A heat pump is an electrically powered device that draws heat from a low-temperature location (a source) and transfers it to a higher temperature location (a sink).
Heat naturally flows from higher-temperature places to lower-temperature places (for example, in winter the heat inside the building is lost to the outside). A heat pump uses additional electrical energy to counter the natural flow of heat and pumps energy from a colder place to a warmer place.
So how does a heat pump to heat or cool your home? As energy is drawn from a source, the temperature of the source decreases. If the house is used as the source, the thermal energy will be removed and this area will be cooled. This is how a heat pump works in cooling mode and is the same principle used by air conditioners and refrigerators. Similarly, as energy is added to a sink, its temperature increases. If the house is used as a sink, thermal energy will be added by heating the space. A heat pump is completely reversible, meaning it can both heat and cool your home and provide year-round comfort.
An air source heat pump works like a reverse refrigerator to heat your home. Outside air is blown over a network of tubes filled with a refrigerant. This heats the refrigerant and changes from liquid to gas. This gas then passes through a compressor which increases the pressure. Compression also adds more heat – similar to how the air hose heats up when you fill the air pressure in your tires. These compressed, hot gases now pass into a heat exchanger surrounded by cold air or water. The cooler transfers its heat to this cold air or water, allowing it to warm up. And this is circulated around your house to provide warmth. Meanwhile, the coolant condenses back into a cold liquid and restarts the cycle!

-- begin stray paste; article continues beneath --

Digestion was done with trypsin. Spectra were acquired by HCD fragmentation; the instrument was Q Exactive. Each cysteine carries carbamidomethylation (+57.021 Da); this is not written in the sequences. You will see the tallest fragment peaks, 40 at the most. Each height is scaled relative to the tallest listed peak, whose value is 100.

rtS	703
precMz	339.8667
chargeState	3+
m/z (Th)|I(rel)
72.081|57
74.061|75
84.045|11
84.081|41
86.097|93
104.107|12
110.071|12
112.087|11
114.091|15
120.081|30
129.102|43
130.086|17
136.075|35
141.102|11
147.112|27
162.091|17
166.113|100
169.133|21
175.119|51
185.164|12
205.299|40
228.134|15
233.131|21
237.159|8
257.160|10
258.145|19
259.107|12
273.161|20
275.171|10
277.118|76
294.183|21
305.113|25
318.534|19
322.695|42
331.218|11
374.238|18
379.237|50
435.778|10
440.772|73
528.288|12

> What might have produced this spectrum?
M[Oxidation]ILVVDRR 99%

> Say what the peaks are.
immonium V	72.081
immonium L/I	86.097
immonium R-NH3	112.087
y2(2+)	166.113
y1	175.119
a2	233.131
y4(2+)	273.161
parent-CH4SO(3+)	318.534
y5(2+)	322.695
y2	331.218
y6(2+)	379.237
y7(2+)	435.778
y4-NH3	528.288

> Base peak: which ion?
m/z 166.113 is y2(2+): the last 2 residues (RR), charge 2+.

The cooling system of a heat pump consists of a compressor and two coils made of copper tubing (one inside and one outside) surrounded by aluminum fins to aid heat transfer. In heating mode, the liquid refrigerant in the outer coils takes heat from the air and evaporates into a gas. The inner coils release heat from the heatsink as it condenses back into the liquid. A check valve located next to the compressor can defrost the outer coils in winter as well as divert the refrigerant flow for cooling.
The efficiency and performance of today's air-source heat pumps is the result of technical advances such as:
|* The Heat Pump is the system with the lowest energy consumption, service and maintenance costs.|
|* Users can independently heat and cool as much as they want. In addition, each user pays as much energy as they use.|
|* The most suitable ceiling or floor type heat pump device can be selected for the layout and interior decoration of the space.|
|* After one device is put into service, the others can continue to work.|
|* Since there is no combustion in its structure, it does not have risks such as explosion, fire and poisoning.|
|* Does not require additional equipment such as gas line, gas meter and chimney system.|
|* It has no odor or smoke.|
|* Each heat pump can be controlled by a remote controller or thermostat connected to the building automation system.|